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SA media ownership and control headache

South Africa's ‘excessive' media ownership and control at the hands of a very few players continues to be the main topic of discussion in political, media, civil society and academic circles, with some calling for an urgent intervention to regulate what they see as a ‘selfish' and ‘slow-transforming' industry.
Anti-capitalism critics argue that this Western-inspired practice is hurting democracy, stifling black voices and failing to create business and employment opportunities for the black majority.

Struggling small players in community media - print and broadcasting - who get a ‘modest' financial help from the Media Development and Diversity Agency (MDDA) complain of unfair treatment and lack of support by the big guns.

Audience growth not matched by ad revenue growth

Privately owned community radio stations, mostly operating under the umbrella of the National Community Radio Forum (NCRF), have seen their audiences grow tremendously in the past five years or so. However, they still struggle to survive due to lack of support from government entities and corporates, and ‘Big Brother' Sentech threatening to cut them off if they fail to pay what many believe to be ‘exorbitant' fees for signal distribution.

Community station Soweto TV is also making strides, but still sings the same song - advertising revenue is not coming fast enough, as corporates and government take their main business to SABC and, leaving it sad, dry and thirsty.

Soweto is home to some 1.4 million people spending at least R4.2bn annually on groceries, according to a Palmer Development Group study.

Caxton, Avusa, Media24 and foreign-owned Independent Newspapers own 95% or so of SA print media, while 42% of radio is owned by the government-controlled public broadcaster SABC, according to a MDDA 2009 report.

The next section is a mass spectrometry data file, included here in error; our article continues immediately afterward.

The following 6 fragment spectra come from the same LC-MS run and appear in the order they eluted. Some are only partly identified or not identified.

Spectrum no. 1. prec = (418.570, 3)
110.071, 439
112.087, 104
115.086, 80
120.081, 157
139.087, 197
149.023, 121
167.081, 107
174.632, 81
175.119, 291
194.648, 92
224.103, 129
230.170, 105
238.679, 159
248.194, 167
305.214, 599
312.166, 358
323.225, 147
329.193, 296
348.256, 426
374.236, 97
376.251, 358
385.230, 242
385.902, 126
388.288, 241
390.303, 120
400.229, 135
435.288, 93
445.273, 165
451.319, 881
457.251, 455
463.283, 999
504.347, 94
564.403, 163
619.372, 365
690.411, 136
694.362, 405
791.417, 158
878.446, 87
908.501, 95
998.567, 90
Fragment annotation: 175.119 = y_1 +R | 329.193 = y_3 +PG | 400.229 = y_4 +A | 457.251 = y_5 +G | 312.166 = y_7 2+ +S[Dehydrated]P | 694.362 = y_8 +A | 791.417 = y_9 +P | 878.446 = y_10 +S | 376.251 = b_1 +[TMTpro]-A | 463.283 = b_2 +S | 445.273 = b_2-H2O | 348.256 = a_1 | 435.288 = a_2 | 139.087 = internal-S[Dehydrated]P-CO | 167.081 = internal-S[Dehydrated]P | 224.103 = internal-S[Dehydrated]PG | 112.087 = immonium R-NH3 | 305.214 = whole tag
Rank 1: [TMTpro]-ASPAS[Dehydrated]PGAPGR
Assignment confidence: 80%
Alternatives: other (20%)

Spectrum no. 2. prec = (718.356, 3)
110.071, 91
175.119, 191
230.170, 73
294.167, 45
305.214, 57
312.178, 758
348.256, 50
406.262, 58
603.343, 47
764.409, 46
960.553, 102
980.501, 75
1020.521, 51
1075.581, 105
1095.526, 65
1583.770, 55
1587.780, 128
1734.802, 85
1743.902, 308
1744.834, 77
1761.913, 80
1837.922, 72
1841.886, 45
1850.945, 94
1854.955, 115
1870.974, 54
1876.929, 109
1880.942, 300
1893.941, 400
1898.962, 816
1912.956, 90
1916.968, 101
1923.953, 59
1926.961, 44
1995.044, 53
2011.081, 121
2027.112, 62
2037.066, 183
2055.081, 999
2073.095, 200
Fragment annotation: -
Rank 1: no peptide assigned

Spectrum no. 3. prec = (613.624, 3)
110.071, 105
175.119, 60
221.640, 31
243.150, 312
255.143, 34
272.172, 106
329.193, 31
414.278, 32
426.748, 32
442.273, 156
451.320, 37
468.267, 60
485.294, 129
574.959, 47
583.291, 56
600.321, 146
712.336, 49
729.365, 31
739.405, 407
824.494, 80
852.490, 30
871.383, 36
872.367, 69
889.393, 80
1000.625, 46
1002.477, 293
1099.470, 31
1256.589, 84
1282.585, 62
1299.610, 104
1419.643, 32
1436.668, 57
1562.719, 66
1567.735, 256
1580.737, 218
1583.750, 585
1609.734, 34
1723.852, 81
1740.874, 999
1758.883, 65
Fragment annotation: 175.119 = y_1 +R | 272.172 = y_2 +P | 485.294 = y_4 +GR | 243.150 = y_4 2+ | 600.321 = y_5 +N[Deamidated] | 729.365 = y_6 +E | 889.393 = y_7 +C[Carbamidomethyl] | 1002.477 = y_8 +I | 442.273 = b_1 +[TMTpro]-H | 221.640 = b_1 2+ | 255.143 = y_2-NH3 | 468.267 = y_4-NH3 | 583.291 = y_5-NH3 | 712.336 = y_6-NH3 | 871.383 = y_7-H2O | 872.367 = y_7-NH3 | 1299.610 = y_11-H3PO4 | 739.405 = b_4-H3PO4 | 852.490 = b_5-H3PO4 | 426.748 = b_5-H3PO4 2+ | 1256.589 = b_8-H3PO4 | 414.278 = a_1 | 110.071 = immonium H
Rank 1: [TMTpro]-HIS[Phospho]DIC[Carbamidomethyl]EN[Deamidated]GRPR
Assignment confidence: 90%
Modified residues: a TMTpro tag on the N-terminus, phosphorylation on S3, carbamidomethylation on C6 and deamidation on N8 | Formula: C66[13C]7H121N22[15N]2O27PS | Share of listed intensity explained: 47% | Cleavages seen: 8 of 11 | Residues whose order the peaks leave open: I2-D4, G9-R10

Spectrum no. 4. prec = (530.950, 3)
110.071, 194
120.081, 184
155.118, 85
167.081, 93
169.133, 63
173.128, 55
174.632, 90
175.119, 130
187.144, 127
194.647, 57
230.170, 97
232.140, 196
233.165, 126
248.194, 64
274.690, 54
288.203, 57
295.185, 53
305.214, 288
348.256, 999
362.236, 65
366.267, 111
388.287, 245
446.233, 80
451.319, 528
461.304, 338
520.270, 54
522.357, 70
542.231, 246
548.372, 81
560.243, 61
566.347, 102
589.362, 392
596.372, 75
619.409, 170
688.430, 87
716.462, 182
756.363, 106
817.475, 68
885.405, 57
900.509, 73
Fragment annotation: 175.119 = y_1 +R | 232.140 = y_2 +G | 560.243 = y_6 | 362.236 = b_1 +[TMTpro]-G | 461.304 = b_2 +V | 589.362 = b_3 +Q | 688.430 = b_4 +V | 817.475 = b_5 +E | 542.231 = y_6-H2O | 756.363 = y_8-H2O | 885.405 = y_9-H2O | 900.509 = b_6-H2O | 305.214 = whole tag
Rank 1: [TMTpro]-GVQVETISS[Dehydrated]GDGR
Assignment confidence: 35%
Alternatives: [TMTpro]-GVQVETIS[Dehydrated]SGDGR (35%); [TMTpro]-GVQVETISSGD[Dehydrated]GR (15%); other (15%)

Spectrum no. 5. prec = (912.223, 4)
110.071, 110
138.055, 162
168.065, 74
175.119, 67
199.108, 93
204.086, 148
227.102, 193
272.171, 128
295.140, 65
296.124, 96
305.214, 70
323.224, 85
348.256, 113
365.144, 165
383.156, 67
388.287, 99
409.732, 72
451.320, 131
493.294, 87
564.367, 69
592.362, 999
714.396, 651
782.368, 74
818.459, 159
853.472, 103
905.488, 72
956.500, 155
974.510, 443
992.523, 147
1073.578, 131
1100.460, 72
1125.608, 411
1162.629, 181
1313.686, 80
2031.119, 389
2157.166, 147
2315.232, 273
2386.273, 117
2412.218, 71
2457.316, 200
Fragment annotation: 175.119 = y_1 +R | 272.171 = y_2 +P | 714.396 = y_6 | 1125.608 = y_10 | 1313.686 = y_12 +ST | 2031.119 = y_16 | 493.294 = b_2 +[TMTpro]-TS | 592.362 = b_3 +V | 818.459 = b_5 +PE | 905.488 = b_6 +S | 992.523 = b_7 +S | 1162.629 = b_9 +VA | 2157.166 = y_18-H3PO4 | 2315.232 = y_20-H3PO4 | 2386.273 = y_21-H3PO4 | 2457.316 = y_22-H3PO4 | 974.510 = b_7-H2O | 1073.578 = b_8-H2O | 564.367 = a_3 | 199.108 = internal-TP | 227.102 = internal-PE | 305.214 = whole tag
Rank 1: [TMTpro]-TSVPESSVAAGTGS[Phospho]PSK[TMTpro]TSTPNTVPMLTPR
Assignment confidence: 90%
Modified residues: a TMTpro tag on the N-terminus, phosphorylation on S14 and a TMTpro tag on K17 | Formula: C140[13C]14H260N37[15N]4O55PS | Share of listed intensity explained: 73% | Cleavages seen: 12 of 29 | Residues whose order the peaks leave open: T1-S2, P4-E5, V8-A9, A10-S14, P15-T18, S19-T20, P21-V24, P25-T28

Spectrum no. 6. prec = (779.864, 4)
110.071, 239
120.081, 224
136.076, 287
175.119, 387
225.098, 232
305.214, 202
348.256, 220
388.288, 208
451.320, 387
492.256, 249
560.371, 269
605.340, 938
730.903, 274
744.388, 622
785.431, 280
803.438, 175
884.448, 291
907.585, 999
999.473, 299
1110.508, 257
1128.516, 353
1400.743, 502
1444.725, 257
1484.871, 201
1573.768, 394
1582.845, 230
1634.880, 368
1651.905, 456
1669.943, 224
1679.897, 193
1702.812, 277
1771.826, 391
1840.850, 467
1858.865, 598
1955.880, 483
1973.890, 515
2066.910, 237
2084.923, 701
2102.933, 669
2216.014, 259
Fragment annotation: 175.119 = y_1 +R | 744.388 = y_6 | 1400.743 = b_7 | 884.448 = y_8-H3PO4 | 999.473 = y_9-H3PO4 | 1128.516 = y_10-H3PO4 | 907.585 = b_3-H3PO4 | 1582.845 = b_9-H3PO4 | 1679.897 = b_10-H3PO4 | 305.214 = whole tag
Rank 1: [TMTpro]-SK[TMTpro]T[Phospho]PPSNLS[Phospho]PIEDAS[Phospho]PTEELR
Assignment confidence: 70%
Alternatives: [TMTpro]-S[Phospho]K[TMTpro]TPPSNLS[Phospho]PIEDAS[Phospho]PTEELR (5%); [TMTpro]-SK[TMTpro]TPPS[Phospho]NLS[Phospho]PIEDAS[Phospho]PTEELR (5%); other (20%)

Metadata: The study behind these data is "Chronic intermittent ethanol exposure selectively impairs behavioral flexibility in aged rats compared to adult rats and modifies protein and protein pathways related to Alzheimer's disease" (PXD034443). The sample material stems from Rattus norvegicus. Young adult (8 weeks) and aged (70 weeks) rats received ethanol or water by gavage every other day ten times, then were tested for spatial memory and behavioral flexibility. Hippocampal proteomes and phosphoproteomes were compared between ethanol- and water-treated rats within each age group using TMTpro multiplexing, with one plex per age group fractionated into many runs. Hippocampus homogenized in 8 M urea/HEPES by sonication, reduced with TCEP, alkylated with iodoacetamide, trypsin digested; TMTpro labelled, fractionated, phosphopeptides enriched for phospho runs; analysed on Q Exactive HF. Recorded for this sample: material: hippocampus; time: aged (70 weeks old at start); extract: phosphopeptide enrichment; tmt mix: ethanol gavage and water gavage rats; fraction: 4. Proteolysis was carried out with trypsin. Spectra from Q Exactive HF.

The Independent Communications Authority of South Africa (ICASA), which has had enough of broadcasting sector's instability, fragmentation, unfair advantage and unfair competition, published its position paper on 13 January 2004.

Seeking ‘liberalisation' in broadcasting

ICASA said one of the aims of its discussion paper was to seek the ‘liberalisation' of broadcasting, which includes the formation of complex entities offering a more valued portfolio of products and services within existing markets.

ICASA also needs to ensure that broadcasting services, when viewed collectively, are controlled by persons or groups of persons from a diverse range of communities in SA.

Free-to-air private broadcaster had argued that the dominance of the SABC in the commercial radio and TV gives it added advantages over regional commercial competitors.

Furthermore, some observers argued that easing current restrictions on ownership would help inject more investment into the sector should local investors run out of money.

Others, however, call for foreign ownership to be further limited, saying it stifles local opportunities and diversity of local views.

Limited stake

Currently the law prohibits foreigners from owning more than a 20% stake in broadcasting services.

M-Net submitted that a review of the 20% limitation on foreign ownership of broadcasting services would be appropriate to, among others, allow African (non-SA) investors to invest in the SA broadcasting industry.

The National Association of Broadcasters (NAB) and Primedia however want foreign equity ownership - direct or indirect - to be increased to 25%.

In its submission to ICASA, the MDDA said it was in favour of promoting a little relaxation in respect of limitations of foreign ownership.

There is a need to increase foreign investment, but limited, in order to ensure that the broadcasting system is in the accordance with the objectives of the Act, and controlled by South Africans, MDDA CEO Lumko Mtimde said.

“Diversity of views and opinions would be enhanced by diverse ownership and control, by diverse languages, diverse formats, diverse news and programming, diverse sources of news and information,” Mtimde pointed out.

About Issa Sikiti da Silva

Issa Sikiti da Silva is a winner of the 2010 SADC Media Awards (print category). He freelances for various media outlets, local and foreign, and has travelled extensively across Africa. His work has been published both in French and English. He used to contribute to as a senior news writer.